Documentary filmmaker Deia Schlosberg was only doing her job when she was arrested while filming an activist shutting down a tar sands pipeline in North Dakota, she told RT America’s ‘News with Ed.’ She is facing 45 years in prison on felony charges.
Schlosberg was arrested in Walhalla, North Dakota, on October 11 for filming activist Michael Foster — a member of the group known as Climate Direct Action — as he shut off a valve of a Canadian tar sands pipeline. In solidarity with protesters opposing the Dakota Access Pipeline in North Dakota, activists shut down similar valves in Washington, Montana, and Minnesota on the same day.
However, authorities in North Dakota have charged the filmmaker with two Class A felonies and one Class C felony, including conspiracy to theft of property, conspiracy to theft of services, and conspiracy to tampering with or damaging a public service.
“From the beginning, I was just dumbfounded by the charges,” Schlosberg told RT America’s Ed Schultz. “They seem to come from out of nowhere.”
She said she understood the “unprecedented nature of this action and knew that it wasn’t likely to be covered by mainstream media.”
“I was doing my job,” she added. “I was documenting a climate action.”
What precipitated her arrest is difficult to discern, she said.
“I was there? I was documenting and they didn’t know what my involvement was. I told them I was a filmmaker and that I was filming from public property, and they still put me in jail for 53 hours and (charged) me with three counts of conspiracy, which are all felonies.”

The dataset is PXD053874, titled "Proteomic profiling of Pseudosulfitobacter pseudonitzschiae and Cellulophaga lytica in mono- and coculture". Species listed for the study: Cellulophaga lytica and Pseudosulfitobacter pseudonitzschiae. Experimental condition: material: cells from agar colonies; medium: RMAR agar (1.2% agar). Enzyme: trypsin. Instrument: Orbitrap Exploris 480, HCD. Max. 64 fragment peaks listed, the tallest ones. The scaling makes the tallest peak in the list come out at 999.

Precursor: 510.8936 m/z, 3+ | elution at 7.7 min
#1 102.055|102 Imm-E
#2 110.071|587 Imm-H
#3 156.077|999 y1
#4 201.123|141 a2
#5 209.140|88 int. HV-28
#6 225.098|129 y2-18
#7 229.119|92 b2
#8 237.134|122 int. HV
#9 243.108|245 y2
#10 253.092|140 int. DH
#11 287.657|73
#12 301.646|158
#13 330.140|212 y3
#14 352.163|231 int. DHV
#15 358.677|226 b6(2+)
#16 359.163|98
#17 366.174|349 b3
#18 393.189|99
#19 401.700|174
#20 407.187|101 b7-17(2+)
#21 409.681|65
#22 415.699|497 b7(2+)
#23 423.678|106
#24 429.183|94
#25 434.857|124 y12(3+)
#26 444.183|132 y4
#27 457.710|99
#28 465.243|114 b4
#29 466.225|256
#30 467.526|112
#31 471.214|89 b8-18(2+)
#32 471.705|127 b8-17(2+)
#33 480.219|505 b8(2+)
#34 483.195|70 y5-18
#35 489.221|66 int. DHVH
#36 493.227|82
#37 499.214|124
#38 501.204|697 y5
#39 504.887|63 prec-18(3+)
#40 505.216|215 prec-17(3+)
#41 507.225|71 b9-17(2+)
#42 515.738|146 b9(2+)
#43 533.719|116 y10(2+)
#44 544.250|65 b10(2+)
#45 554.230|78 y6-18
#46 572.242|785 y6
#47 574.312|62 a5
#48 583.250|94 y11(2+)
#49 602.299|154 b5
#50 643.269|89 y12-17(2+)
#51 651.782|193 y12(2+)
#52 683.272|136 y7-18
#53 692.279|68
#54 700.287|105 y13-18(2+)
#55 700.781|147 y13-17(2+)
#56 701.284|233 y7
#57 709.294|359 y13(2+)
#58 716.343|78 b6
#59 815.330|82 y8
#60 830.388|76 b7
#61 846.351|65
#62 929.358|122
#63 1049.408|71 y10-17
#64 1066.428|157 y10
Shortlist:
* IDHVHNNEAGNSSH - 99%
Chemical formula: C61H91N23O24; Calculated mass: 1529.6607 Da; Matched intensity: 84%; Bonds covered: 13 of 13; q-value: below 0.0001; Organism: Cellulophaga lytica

The trumped-up charges against Schlosberg may stem from a sense of panic among officials and law enforcement in North Dakota, where the Standing Rock Sioux tribe has led demonstrations to block the $3.78 billon, 1,172-mile Dakota Access Pipeline (DAPL). That pipeline is expected to carry nearly half-million barrels of fracked crude oil daily from the Bakken oil fields in North Dakota, under the Missouri River, then through South Dakota and Iowa on the way to an existing pipeline in Illinois.
Schlosberg’s arrest also came at a time when North Dakota prosecutors were pursuing trespassing and riot charges against Democracy Now journalist Amy Goodman for her work covering the DAPL protests.
“I think North Dakota is in a state of emergency, and I think everything is elevated there, tensions are elevated,” Schlosberg said of her charges. “But, two other (documentary) filmmakers who were filming the same action that was happening in Washington State at a pipeline there also were charged with felonies.”
The filmmakers arrested in the Washington state action are Lindsey Goodwin-Grayzel and her photographer Carl Davis, who both face felony charges for robbery and trespassing for filming an activist as he broke into a Trans Mountain Pipeline facility in Skagit County. They each face a maximum penalty of 30 years in prison, a fine of $46,000, or both, according to the Committee to Protect Journalists.
Schlosberg, the founder of the Pale Blue Dot Media Company, produced Josh Fox’s new climate change documentary, ‘How to Let Go of The World And Love All the Things Climate Can’t Change.’ Fox’s acclaimed 2010 film ‘Gasland’ — a documentary exposé on the impacts of hydraulic fracturing, or fracking — was nominated for an Academy Award for Best Documentary.
Never in all his work, which has taken him around the world, did he see such a punitive reaction to documentary filmmaking, Fox told RT.
“I never thought her gravest threat would be from our own government and from the police,” he said, adding that Schlosberg’s treatment is part of an intimidation campaign in North Dakota.
“It’s clear that this state is trying to repress journalism,” Fox told RT. “It’s doing something that is essentially immoral and we believe should be illegal. It is against the First Amendment to arrest reporters who are simply trying to bring the public a story that they need to hear because the mainstream media is not covering it. And, you know, I don’t think the mainstream media would be talking about fracking, or Standing Rock [protests over the DAPL], or any of these issues if it wasn’t for documentarians like the amazing Deia Schlosberg sitting next to me and a lot of other citizen journalists who are bringing these issues to the fore.”